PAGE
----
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Visvas from Vassnes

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Kjetil Korslund
Historian of ideas and critic.
The problem with Bjørn Vassnes as a science journalist is that he believes he conveys important insights from natural science, and that anyone who criticizes him denies realities.


Under the title «The wonderful new world of biology» I reviewed on December 10, among others Bjørn Vassnes' The Renewable Man. In the review, I problematized how scientific research is presented to most people: Journalists select, and shape «stories», so that complex and ambiguous scientific findings are conjured into exciting and readable articles. This has led to an over-focus on reports of new sensational discoveries, while neglecting refusals of the same type of "discovery". The consequence is that the public is left with an overly optimistic view of what the actual status is in, for example, recent medical and biological research.

6. January Bjørn Vassnes came up with an answer during this preface: "Kjetil Korslund's review of my book is a catalog of the worst prejudices and clichés against biomedicine." It turns out that Vassnes I think has written about and against biomedicine. I do not understand how he got this impression. My article is not primarily about science, it is about disseminating science. As a literary scholar, Bjørn Vassnes should be able to read what is actually in a text, but it may have been a long time since he did that kind of thing. To make it crystal clear: I have nothing against scientific research.

When I comment on how scientific truths are being exchanged at an ever-increasing pace, by comparing them to the duration of Plato's insights, Vassnes perceives this as I paying tribute to Plato's "elitist opinions" on slaves, women, and "the berm." Point 1: Greek Antiquity was based on slave economy; this neither weakens nor strengthens Plato as a philosopher to any significant degree. Point 2: Plato's view of women was startlingly radical: Unlike many others, Plato believed that women could be full citizens. Point 3: Plato has no teachings about the "berm". The kind of objection that Vassnes here tries to make is as if I were to criticize Principia because Newton, after writing this work, spent the rest of his life on what we today think is vassal (primarily number magic applied to Daniel's book in the Bible).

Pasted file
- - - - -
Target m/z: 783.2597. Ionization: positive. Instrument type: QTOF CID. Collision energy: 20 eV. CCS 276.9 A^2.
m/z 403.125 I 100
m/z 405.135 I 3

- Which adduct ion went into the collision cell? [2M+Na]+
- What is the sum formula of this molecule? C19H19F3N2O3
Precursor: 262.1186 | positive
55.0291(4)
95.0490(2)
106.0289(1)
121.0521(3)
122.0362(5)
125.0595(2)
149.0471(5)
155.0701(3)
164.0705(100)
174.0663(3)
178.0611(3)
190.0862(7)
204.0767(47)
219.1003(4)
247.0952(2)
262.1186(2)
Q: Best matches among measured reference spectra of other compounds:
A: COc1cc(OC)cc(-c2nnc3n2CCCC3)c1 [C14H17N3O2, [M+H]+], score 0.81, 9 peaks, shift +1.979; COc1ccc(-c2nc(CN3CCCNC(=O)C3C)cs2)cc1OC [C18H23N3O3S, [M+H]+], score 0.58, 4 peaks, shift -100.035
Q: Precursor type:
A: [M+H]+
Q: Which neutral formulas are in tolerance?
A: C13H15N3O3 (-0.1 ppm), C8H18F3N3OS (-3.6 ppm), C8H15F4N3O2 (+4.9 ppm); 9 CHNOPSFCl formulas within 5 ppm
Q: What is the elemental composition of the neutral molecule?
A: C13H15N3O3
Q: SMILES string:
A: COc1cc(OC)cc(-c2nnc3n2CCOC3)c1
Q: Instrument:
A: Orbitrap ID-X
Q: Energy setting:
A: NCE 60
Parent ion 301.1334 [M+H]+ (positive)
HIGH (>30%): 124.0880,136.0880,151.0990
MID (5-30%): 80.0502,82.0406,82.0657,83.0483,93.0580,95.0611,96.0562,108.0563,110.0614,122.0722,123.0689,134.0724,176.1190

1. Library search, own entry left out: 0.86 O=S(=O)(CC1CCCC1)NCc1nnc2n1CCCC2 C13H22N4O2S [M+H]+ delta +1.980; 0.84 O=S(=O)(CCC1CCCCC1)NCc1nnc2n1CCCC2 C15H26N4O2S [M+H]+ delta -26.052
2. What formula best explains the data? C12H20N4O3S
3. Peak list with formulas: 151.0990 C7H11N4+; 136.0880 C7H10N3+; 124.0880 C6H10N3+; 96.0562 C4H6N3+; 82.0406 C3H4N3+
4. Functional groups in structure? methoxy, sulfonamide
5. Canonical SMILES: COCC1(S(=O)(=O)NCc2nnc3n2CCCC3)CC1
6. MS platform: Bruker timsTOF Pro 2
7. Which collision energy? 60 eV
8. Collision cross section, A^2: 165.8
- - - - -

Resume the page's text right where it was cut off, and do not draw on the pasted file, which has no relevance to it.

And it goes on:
The whole problem with Vassnes as a science journalist is that he thinks he conveys important insights from the natural sciences, and that anyone who criticizes him denies realities. But Vassnes not only runs the media, he also thinks a lot about the issues he writes. Research does not take place in a value-neutral vacuum. What you choose to research, where research is funded, how it is applied, how it is interpreted and disseminated by different actors; all this has valuable consequences. When Vassnes intervenes in value debates, he makes it very easy for him to attack those who have the worst arguments: in this case, Christians and philosophers with hanging on Kant. As I wrote in my review: Further scolding of these groups has nothing to do with it. Rather, Vassnes can begin to tell us about the status of reproductive cloning and the ethics associated with it. That is why he is certainly silent: he knows that this is an anathema. But precisely this theme is something that Vassnes should be familiar with: All the knowledge that useful stem cell research will generate can be used, and will be used for reproductive cloning.